Djibouti was populated for centuries by two groups of nomadic herders, the Afar and the Issa (a branch of the Somali people).
When the French opened the nearby Suez Canal in 1869 the world suddenly became very much interested in this tiny section of Africa.
One traditional practice that is part of this belief system is anointing one's body with butter or ghee , a clarified butter used for cooking and other purposes.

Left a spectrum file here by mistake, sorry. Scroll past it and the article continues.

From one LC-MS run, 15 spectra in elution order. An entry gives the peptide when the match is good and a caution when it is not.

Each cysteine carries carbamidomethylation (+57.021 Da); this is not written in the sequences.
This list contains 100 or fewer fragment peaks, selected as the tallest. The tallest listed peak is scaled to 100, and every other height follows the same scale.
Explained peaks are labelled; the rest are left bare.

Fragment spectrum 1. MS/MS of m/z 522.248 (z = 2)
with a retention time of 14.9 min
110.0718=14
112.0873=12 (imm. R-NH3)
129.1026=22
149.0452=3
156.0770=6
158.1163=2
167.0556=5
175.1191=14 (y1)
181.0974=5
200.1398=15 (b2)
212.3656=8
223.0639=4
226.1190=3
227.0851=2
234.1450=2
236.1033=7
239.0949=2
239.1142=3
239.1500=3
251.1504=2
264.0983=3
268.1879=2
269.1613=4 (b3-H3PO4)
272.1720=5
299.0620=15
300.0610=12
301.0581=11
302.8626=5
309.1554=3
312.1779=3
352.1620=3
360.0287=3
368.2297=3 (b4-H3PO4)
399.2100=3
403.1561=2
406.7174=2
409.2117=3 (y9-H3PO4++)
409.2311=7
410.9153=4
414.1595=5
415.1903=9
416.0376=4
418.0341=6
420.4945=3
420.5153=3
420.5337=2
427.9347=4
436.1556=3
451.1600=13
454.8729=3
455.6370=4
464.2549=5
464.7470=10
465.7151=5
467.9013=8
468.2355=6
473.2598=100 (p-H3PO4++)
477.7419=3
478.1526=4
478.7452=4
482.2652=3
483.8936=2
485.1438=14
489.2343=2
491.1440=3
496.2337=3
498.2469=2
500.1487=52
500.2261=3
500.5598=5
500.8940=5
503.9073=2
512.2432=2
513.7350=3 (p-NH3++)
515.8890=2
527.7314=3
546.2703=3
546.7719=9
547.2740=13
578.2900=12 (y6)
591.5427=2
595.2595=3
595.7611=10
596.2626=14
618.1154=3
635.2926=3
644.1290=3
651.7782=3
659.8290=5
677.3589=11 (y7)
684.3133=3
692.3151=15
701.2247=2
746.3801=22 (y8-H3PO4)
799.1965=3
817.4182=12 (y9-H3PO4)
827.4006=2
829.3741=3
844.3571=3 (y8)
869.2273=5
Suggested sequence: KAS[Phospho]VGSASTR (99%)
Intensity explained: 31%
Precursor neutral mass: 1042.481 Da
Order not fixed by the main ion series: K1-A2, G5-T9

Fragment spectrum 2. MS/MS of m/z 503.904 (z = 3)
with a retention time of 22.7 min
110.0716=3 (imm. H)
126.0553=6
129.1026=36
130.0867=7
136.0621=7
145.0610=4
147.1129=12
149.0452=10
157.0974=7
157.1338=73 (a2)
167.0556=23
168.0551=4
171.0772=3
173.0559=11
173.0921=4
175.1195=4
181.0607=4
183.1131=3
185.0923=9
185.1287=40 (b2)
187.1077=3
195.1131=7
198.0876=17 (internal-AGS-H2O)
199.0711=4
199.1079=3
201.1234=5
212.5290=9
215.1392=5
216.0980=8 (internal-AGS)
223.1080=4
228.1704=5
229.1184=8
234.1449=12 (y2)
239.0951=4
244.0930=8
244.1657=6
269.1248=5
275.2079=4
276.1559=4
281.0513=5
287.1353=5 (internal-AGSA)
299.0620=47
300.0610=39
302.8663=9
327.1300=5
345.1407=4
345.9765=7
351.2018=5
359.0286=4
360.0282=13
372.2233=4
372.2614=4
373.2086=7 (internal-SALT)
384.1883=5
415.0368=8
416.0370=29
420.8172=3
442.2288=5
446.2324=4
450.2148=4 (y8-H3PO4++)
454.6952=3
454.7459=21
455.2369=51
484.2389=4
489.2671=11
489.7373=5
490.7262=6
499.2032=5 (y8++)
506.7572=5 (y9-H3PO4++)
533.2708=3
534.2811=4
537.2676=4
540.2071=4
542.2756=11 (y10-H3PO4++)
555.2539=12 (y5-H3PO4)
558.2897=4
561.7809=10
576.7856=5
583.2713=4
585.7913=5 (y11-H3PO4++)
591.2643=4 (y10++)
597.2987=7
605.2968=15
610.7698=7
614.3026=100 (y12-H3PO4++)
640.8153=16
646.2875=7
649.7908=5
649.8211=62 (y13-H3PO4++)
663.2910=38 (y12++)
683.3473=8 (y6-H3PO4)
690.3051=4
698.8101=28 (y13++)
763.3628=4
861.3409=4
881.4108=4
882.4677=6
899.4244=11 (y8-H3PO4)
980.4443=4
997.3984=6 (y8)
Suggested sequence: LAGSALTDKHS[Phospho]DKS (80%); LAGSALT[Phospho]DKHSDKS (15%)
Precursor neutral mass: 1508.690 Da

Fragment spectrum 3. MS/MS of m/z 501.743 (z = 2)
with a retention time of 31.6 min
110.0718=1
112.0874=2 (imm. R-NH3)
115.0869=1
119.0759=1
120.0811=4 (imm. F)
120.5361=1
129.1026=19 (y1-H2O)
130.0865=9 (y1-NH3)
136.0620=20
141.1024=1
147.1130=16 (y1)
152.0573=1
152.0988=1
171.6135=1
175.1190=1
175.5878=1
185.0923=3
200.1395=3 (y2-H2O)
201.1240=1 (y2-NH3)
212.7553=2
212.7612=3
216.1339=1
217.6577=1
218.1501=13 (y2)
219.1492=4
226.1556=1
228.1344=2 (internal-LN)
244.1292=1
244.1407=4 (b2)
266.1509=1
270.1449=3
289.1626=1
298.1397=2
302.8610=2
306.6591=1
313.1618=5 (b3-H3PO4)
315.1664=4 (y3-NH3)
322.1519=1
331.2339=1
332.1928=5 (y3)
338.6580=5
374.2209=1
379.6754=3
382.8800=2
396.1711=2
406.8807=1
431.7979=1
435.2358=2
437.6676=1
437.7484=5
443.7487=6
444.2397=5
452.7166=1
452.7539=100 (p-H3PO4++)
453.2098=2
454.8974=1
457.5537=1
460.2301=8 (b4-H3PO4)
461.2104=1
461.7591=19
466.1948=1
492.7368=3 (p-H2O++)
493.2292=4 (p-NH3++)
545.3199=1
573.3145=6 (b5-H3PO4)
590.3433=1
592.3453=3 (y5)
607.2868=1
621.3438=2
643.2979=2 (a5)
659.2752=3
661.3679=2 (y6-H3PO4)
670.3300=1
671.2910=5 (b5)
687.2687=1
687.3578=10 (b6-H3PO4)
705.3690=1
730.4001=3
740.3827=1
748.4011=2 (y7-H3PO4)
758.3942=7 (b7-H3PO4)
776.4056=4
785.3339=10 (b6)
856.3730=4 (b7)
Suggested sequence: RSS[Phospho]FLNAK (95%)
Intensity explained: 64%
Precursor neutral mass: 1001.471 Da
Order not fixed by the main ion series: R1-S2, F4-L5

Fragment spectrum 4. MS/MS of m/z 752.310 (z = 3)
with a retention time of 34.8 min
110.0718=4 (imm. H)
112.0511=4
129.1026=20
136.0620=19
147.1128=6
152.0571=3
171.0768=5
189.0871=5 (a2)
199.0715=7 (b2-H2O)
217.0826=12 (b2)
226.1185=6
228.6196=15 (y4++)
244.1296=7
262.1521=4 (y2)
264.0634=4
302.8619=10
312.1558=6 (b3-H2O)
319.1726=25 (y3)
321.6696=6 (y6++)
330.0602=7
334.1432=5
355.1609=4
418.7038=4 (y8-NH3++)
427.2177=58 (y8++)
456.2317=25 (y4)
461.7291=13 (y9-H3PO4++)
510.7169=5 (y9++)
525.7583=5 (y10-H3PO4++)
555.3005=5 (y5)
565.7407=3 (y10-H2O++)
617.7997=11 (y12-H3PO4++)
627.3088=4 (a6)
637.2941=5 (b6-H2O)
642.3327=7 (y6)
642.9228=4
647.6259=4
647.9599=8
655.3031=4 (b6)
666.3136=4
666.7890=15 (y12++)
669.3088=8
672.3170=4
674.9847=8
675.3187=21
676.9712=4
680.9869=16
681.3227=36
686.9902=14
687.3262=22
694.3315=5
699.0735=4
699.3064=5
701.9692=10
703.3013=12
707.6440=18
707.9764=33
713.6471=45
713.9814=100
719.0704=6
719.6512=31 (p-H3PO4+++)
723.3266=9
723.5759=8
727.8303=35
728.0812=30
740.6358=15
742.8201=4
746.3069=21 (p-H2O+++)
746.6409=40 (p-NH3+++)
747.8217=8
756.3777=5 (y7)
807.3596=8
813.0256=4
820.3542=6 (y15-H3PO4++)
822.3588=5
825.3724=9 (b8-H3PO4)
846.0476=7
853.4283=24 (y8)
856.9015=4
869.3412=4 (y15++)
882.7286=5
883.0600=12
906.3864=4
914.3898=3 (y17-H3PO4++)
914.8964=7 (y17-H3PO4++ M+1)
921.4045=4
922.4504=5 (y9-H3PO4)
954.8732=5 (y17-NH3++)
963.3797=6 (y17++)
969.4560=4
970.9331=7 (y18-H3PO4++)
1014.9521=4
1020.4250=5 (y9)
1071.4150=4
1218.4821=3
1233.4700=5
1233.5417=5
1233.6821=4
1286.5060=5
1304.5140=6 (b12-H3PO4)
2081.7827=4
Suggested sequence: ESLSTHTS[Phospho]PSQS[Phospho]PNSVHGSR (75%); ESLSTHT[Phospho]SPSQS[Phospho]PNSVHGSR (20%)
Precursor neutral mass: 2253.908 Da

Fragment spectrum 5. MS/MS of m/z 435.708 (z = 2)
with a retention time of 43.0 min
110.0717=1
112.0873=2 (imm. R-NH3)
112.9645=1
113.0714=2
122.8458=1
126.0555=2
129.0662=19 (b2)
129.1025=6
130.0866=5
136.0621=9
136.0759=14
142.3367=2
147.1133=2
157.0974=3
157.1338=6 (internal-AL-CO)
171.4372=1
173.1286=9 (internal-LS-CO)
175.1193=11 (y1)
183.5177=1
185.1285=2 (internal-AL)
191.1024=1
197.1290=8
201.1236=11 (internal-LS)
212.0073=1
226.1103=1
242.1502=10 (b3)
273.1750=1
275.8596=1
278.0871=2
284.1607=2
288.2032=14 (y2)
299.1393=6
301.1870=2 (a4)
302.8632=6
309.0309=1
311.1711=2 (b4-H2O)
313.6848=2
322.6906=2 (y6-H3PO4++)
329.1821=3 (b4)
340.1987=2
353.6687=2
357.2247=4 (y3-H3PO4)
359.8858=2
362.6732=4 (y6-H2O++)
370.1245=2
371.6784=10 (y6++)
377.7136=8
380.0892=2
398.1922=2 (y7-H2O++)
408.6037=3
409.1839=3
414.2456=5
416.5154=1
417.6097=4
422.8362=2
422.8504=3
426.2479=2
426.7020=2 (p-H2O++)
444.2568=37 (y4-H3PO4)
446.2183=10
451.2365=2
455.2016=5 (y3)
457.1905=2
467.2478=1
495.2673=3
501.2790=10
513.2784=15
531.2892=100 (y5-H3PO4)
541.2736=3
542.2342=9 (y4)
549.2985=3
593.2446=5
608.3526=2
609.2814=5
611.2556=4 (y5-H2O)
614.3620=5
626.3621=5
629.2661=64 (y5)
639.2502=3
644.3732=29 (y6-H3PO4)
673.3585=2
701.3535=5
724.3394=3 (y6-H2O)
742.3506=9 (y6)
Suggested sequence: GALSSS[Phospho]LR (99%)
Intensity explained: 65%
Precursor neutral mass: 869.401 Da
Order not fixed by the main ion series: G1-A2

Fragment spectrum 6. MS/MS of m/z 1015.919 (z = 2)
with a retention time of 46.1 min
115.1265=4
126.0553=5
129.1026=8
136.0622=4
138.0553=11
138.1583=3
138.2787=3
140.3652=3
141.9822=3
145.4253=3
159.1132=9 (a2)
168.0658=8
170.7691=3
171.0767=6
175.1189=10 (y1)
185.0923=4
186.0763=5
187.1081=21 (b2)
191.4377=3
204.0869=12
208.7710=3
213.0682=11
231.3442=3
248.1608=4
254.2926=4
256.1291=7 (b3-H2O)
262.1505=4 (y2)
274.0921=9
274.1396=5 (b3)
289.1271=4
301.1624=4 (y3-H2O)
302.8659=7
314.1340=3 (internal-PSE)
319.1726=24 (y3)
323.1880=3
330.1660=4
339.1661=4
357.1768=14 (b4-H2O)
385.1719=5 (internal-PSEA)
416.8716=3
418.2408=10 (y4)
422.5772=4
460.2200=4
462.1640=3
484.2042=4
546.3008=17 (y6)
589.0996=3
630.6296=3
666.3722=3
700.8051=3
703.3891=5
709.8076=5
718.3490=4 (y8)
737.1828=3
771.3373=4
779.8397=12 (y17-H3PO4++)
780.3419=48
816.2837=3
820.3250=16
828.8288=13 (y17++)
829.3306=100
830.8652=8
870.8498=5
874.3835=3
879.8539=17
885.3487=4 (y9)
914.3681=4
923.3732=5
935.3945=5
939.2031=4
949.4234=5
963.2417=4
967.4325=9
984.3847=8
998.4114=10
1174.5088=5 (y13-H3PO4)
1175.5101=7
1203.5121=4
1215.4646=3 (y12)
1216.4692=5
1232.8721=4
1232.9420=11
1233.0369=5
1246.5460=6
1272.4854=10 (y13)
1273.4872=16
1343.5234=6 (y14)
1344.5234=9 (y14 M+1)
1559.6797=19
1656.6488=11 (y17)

Most people, however, speak Afar and Somali in everyday use. The Somali tongue of Djibouti belongs to the "common dialect" group found in much of Somalia, and is used in radio and television broadcasts.Besides the Afars (35 percent of the population) and Somalis (about 65 percent), there are also Arab, French, Ethiopian, and Italian minorities.Large numbers of refugees from Ethiopia and Somalia have crossed the border into Djibouti.Djiboutians show great respect for their elders and for the dignity of others.With their nomadic (traveling) tradition, Djiboutians have not had the chance to make strong relationships with neighbors, so family relationships are very important.